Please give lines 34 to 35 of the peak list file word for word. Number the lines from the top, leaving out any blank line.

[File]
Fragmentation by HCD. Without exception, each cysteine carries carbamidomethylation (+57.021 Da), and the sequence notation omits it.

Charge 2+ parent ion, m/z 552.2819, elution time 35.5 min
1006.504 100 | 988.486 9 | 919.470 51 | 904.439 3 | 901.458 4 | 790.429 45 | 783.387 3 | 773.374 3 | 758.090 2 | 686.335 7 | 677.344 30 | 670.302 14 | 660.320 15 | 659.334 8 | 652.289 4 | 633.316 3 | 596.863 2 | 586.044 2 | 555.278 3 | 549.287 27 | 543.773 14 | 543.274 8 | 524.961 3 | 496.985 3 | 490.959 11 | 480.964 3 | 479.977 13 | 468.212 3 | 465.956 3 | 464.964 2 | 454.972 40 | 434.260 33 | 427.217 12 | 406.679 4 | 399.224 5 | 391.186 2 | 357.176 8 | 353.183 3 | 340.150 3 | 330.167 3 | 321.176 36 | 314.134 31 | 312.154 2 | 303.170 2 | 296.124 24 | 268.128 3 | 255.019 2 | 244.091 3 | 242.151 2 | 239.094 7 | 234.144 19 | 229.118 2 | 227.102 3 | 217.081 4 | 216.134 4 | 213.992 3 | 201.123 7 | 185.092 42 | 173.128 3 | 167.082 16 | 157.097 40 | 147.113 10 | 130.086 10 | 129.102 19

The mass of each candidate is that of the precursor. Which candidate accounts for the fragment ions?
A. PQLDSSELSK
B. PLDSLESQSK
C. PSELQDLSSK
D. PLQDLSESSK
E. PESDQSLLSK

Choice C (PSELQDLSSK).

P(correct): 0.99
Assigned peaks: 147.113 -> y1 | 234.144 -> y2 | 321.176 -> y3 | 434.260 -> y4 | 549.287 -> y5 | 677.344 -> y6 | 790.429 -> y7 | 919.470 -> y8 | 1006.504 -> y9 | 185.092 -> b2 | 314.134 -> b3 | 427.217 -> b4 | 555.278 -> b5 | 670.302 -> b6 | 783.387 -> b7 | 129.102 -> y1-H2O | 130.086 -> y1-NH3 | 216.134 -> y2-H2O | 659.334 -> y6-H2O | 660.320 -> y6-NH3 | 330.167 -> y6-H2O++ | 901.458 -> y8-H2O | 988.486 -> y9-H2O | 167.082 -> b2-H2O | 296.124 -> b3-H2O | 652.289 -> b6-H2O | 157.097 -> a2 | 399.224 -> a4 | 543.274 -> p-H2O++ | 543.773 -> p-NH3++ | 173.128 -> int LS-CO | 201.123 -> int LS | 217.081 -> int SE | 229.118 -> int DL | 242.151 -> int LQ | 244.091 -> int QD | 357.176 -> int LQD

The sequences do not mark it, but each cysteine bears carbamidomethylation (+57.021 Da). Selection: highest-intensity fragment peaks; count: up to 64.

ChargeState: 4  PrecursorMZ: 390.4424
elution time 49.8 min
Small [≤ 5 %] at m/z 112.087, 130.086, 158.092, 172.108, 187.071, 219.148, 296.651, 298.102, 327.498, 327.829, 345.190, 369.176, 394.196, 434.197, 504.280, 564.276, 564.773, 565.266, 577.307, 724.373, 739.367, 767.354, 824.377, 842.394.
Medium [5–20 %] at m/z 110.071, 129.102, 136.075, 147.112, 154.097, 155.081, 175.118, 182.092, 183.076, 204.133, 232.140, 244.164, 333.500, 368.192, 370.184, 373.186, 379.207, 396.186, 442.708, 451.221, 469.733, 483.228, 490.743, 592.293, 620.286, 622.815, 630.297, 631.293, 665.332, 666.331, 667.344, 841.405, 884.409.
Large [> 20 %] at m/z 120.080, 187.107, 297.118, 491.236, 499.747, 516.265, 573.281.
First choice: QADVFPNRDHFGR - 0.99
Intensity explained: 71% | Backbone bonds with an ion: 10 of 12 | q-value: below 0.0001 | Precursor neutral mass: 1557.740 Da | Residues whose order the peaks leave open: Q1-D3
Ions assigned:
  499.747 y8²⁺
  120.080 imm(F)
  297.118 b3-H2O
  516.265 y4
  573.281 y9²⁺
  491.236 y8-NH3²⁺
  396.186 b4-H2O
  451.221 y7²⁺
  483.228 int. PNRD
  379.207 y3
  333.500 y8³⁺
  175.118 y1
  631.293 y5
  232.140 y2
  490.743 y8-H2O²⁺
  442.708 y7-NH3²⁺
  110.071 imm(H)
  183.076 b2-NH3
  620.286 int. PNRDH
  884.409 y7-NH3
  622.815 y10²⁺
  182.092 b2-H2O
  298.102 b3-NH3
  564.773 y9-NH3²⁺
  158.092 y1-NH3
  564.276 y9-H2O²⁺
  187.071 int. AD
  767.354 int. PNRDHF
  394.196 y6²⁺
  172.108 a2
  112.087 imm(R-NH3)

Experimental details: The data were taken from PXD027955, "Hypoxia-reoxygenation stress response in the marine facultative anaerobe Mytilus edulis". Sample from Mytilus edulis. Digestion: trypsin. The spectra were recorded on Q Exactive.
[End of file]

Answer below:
  631.293 y5
  232.140 y2